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Why Mexico welcomes Obama's plan to send 1,200 US troops to border

Departing from its complaints about the Arizona immigration law, Mexico cautiously welcomes President Barack Obama's plan to send 1,200 troops to the border.

By Nacha CattanContributor / May 26, 2010

The international border in Nogales, Ariz, shown in this April 22 photo. President Barack Obama will send 1,200 National Guard troops to help secure the US-Mexico border.

Matt York/AP


Mexico City

The Mexican government all but praised President Barack Obama's decision to send 1,200 troops to the border, in a departure from the usual complaints about the US immigration enforcement policies.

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Unlike President Felipe Calderon’s fiery opposition to Arizona’s immigration law or his calls for a new immigration policy, Mexico’s official reaction to the deployment of US National Guardsmen near the border has been measured, even as the public response has been mixed.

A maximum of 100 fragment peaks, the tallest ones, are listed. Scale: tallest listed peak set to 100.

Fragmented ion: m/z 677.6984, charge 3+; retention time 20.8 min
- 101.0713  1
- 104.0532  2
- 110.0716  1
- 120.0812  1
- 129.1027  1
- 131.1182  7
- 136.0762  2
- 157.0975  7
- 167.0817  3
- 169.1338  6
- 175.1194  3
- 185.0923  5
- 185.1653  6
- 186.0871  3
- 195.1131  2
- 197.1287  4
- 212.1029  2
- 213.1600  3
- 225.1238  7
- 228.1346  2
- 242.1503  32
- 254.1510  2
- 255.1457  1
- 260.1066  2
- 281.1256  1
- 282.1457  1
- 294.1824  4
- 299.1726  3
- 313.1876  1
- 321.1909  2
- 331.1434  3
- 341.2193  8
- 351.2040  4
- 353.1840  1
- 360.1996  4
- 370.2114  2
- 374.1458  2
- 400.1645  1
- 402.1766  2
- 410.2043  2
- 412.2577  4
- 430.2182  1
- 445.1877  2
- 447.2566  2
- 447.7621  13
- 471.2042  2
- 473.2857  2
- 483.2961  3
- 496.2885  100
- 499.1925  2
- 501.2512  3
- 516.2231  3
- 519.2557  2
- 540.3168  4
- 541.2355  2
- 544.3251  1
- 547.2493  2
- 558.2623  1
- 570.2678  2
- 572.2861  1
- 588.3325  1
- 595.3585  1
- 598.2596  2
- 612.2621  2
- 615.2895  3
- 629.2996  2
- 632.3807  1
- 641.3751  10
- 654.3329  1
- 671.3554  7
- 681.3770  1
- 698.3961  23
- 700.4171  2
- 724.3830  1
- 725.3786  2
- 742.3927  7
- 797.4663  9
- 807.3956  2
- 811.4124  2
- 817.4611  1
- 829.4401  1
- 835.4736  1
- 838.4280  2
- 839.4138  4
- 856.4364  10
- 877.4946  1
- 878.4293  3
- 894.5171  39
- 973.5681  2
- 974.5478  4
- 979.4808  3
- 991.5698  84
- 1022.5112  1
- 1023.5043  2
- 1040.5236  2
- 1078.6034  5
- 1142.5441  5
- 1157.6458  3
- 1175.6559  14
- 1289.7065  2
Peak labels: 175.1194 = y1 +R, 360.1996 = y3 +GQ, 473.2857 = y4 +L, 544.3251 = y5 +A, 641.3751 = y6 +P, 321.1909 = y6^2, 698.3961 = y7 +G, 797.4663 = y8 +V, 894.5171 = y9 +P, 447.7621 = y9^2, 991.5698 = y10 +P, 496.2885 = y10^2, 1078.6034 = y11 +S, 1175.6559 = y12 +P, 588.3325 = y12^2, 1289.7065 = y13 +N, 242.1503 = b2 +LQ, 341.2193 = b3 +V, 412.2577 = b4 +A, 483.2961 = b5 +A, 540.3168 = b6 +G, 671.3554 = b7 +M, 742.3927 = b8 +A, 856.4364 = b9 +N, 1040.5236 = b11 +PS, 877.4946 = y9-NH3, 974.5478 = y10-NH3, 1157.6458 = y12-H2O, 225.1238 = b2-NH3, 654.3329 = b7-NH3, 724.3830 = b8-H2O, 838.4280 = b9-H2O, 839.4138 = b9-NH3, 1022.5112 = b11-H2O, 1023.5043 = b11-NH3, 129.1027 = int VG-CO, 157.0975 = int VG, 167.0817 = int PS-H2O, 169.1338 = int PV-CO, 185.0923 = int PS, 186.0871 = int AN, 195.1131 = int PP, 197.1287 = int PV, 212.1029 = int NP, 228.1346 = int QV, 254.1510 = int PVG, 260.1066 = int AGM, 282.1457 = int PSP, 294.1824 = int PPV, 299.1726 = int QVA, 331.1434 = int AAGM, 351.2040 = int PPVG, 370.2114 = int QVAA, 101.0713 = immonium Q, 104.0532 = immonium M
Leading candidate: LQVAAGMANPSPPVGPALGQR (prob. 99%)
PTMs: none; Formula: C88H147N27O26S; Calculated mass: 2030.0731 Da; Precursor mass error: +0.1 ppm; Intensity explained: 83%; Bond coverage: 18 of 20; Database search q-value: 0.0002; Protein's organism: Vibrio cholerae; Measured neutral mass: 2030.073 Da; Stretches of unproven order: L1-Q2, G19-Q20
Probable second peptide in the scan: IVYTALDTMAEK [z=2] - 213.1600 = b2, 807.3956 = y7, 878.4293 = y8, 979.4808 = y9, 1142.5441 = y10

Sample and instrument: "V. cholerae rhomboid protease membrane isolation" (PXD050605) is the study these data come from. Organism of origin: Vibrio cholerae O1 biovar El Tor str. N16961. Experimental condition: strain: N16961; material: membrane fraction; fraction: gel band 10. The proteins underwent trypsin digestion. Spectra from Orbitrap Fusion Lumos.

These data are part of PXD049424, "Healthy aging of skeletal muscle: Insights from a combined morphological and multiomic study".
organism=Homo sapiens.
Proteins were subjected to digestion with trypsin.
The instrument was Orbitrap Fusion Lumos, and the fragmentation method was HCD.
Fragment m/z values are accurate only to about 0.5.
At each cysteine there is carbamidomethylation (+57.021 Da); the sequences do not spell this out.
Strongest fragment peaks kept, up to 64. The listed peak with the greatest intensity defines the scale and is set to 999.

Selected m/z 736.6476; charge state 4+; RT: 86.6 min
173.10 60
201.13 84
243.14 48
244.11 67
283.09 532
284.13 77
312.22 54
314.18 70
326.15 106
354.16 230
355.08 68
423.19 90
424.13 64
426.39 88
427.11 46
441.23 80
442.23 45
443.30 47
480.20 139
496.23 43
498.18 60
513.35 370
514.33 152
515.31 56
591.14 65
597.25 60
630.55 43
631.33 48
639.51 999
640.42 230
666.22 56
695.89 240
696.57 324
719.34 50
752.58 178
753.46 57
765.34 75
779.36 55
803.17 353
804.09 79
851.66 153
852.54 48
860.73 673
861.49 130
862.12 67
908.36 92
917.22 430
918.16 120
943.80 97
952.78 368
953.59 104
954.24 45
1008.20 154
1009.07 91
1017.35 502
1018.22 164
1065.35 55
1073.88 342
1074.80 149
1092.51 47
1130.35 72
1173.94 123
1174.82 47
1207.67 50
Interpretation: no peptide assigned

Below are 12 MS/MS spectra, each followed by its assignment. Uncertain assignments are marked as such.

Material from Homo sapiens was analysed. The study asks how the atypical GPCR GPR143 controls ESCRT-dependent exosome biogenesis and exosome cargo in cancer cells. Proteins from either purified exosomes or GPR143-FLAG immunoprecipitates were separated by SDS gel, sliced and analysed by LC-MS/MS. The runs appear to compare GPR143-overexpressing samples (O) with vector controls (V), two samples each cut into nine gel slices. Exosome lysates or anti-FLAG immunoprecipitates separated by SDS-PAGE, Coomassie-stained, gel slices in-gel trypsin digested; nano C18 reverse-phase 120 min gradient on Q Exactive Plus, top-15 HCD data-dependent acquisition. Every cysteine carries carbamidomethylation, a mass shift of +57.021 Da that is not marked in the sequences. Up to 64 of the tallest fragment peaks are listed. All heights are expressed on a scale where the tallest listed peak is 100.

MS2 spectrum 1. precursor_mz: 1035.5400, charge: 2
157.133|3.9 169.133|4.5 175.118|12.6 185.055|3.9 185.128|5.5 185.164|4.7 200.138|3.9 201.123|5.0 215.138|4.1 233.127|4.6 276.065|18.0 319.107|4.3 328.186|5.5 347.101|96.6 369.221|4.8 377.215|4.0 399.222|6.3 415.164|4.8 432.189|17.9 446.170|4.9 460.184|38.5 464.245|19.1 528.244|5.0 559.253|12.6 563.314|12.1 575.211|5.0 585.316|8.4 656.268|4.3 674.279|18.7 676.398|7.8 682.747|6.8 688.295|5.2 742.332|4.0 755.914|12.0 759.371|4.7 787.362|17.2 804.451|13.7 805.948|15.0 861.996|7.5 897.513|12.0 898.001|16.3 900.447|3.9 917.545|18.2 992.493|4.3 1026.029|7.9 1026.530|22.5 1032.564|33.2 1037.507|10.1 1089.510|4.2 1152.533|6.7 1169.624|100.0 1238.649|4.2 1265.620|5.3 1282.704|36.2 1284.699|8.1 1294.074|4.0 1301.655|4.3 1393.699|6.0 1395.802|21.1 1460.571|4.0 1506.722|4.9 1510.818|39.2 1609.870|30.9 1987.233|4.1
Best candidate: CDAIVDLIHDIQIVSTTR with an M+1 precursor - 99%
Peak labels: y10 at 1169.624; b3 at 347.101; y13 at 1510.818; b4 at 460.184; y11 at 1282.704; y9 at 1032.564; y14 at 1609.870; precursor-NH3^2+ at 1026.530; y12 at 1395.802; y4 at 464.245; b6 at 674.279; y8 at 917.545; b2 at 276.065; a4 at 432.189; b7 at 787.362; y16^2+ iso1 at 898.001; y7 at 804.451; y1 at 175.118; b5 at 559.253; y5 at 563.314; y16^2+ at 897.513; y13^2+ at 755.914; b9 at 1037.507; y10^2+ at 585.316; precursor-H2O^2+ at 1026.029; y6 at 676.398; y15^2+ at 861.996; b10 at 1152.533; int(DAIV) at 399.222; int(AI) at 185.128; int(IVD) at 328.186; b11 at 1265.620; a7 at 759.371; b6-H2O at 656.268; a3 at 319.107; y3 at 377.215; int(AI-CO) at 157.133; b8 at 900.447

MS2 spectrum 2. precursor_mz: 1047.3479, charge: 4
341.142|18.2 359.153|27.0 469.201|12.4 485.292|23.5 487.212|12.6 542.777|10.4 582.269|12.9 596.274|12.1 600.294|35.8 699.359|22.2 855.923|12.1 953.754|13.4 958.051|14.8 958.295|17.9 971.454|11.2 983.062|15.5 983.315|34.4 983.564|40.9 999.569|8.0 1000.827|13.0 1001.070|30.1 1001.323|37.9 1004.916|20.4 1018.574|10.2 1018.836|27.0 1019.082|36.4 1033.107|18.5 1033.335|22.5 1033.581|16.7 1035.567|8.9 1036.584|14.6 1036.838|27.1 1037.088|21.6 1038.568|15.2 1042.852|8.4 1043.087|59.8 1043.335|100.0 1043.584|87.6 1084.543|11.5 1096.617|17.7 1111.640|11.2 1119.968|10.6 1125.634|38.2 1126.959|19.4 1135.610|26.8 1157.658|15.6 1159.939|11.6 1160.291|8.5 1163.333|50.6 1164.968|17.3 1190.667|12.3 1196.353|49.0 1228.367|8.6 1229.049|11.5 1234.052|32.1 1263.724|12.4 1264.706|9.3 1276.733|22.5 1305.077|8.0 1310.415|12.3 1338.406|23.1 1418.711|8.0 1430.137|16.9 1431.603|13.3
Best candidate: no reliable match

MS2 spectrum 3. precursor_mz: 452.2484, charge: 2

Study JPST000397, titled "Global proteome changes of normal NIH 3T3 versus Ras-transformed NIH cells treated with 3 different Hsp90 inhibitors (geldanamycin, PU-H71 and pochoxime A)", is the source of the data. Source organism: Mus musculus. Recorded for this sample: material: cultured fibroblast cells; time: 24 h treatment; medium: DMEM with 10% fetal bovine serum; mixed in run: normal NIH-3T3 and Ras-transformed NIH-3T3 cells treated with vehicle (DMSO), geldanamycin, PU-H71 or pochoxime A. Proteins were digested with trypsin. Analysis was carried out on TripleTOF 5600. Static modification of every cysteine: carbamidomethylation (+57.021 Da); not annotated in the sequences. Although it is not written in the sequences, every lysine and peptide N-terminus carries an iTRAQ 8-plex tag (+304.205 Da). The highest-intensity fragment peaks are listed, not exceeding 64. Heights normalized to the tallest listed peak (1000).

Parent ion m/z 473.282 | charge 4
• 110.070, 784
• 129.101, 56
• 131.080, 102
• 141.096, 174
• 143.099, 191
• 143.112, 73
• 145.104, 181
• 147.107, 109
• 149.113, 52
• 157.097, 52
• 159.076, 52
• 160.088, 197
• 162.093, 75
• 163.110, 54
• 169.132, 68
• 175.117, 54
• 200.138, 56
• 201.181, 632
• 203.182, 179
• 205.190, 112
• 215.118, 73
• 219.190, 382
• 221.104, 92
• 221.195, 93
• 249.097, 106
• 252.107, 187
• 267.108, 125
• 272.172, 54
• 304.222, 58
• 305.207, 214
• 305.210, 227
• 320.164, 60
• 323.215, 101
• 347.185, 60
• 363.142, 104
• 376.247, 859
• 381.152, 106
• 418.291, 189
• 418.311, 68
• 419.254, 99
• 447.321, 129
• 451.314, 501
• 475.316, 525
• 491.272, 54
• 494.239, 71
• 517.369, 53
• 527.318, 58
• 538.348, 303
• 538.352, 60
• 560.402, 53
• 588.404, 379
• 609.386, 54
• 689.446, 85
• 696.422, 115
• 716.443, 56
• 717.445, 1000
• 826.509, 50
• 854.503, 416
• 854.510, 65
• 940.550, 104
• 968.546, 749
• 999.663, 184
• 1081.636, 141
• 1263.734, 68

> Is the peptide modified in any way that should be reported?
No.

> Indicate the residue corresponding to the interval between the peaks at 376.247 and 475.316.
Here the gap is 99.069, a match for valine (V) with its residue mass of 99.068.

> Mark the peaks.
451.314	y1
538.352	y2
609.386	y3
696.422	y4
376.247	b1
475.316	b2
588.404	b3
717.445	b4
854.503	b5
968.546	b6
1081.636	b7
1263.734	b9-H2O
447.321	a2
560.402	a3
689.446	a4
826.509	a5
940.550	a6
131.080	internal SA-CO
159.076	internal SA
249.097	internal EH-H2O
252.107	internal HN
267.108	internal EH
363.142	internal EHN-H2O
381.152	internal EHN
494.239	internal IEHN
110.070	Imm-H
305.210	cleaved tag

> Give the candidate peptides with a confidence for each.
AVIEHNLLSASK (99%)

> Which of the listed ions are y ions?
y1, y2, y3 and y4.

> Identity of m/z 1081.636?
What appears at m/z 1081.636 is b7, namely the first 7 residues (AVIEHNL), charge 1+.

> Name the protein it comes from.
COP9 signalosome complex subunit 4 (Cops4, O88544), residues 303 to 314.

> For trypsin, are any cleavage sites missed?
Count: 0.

The troops will “strengthen efforts to combat transnational organized crime," the Foreign Affairs Ministry said in a statement, which predicted the guardsmen will not be involved in immigration enforcement. The ministry also wrote of a “shared responsibility” in fighting drug traffickers and called for additional resources to prevent arms and cash smuggling into Mexico.

IN PICTURES: The US/Mexico border

Some Mexicans said they respected the United States’ right to send armed forces to protect its citizens. Mexico, after all, is battling drug cartels on this side of the border. Others saw it as a ruse to target undocumented migrants:

“This is not just about catching drug traffickers. They are out to get illegal immigrants and the narcos are just an excuse,” said Carmen Rodriguez, 49, a translator from Mexico City who has family members in Boston. “There will be more violence at the border.”

Obama administration officials said the troops won’t conduct searches for illegal immigrants, but will gather intelligence, work on surveillance support and train local law enforcement. Obama will also ask Congress for $500 million for law-enforcement in the region.

Mexican worries

An editorial in the local newspaper La Cronica de Hoy, said the National Guard deployment coupled with recent news that legislation is moving forward in 14 US states to crack down on illegal immigrants is "more than worrying."